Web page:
how to clean gold jewelry with stones
Marcasite jewellery usually refers to silver jewellery inlaid with small stones made of Pyrite. Pyrite is a naturally occurring mineral which can be commonly found in a variety of geological formations. Due to its brassy yellow colour it has been mistakenly mixed with gold, and hence its second name: ‘Fools Gold’. However, it is quite different from gold as it is much lighter and stronger, and as such more resistant to scratches.
Marcasite itself is another naturally occurring mineral very similar to Pyrite in colour and properties. The difference is that Marcasite is more difficult to shape as it is softer and often crumbles into dust. The name Marcasite in jewellery terminology stems from the Arabic word for Pyrite, Markaschatsa.
Early traces of Marcasite jewellery have been found in ancient Greece and the burial grounds of the Inca people in Latin America. Cleopatra was also reported to wear Marcasite in order to preserve her beauty. Silver jewellery decorated with Marcasite was extremely popular in 18th and 19th century Britain, reaching its peak in popularity during the reign of Queen Victoria in England in the second half of 19th century. The Queen wore beautiful Marcasite jewellery as a substitute for diamonds, which were much more expensive.
Marcasite Jewellery today
The most common precious metal used with Marcasite is sterling silver. Due to the contrast between the two metallic grey shades, the combination is very striking and it gives a special vintage look to silver jewellery. Nowadays Marcasite earrings, rings, pendants, and brooches are present on the market at very affordable prices and they have their own antique charm liked by people of all ages.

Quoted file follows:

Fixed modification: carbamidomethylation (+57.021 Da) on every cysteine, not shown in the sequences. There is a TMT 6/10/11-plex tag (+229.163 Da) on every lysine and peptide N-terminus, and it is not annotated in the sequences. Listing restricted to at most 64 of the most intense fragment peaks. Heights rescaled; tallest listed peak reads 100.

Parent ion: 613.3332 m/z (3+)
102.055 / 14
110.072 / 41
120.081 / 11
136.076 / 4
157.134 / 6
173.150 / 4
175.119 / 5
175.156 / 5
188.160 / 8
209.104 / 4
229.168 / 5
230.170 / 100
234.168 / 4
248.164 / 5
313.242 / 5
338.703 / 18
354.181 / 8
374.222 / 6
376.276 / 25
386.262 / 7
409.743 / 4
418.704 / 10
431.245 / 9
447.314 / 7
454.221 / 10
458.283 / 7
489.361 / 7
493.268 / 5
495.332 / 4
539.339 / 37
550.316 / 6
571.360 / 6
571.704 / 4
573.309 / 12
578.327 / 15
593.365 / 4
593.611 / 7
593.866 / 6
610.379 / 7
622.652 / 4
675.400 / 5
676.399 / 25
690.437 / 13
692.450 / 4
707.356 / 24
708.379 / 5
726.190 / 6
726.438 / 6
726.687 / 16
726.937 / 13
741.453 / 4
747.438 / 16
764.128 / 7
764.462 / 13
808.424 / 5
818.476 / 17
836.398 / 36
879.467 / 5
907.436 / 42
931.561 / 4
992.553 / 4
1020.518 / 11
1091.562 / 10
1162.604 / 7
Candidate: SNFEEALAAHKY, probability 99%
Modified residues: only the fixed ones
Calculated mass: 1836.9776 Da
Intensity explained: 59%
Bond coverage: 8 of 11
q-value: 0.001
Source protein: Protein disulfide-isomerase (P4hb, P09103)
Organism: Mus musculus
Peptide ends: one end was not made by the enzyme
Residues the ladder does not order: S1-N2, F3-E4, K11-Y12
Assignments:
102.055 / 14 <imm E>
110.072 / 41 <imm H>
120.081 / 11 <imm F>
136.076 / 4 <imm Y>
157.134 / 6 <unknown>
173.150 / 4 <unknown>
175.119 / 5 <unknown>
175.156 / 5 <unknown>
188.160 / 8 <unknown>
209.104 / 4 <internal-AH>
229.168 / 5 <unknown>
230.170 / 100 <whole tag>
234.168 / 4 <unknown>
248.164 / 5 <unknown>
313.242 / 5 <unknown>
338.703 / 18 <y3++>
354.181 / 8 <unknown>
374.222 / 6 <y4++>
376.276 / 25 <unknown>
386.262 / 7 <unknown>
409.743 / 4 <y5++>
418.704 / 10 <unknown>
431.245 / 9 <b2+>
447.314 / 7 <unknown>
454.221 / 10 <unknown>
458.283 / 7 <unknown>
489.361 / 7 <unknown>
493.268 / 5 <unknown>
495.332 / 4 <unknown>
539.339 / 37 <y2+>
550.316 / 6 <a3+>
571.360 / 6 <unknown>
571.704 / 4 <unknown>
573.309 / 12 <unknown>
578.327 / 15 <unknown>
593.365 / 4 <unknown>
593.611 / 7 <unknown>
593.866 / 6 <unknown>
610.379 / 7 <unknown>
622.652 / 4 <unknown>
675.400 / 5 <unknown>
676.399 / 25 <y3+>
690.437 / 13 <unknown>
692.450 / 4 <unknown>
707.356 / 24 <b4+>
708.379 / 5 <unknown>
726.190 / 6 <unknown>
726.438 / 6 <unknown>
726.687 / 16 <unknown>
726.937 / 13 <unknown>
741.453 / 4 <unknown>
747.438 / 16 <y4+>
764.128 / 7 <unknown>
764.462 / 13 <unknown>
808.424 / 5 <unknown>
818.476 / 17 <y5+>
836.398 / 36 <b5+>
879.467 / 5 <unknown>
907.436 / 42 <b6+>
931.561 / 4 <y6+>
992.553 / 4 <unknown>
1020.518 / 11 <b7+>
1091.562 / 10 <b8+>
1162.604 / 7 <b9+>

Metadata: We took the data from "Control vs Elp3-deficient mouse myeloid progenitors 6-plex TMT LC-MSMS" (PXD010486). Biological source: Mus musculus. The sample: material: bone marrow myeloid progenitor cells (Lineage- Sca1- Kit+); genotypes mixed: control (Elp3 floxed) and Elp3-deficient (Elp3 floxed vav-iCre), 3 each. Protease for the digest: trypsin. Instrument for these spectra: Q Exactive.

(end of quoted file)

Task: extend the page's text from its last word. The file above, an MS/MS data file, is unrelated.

Normally when used in jewellery the mineral is cut in a triangle or oval shape and can have a different colour – ranging from dark green to metallic grey (most common in jewellery). The most common method of inlaying Marcasite stones to silver jewellery is gluing them onto small holes, which is a reason why this jewellery should not come in touch with water. However, various types of gluing methods can be used, and these differ in quality.
The best tip for keeping jewellery decorated with Marcasite clean and fresh looking is to wipe it with a soft cotton cloth, which can be dry or slightly damp. Steamers or ultrasonic cleaners should be avoided, neither should it be soaked in water. As with Sterling silver jewellery in general, taking good care will make Marcasite jewellery more beautiful and more vintage with time.
All in all, Marcasite jewellery does make perfect vintage jewellery, it is a stunning value for money, it is beautiful, chic, elegant, stylish, and, what is more, it is said to have healing properties such as fending off negative energy.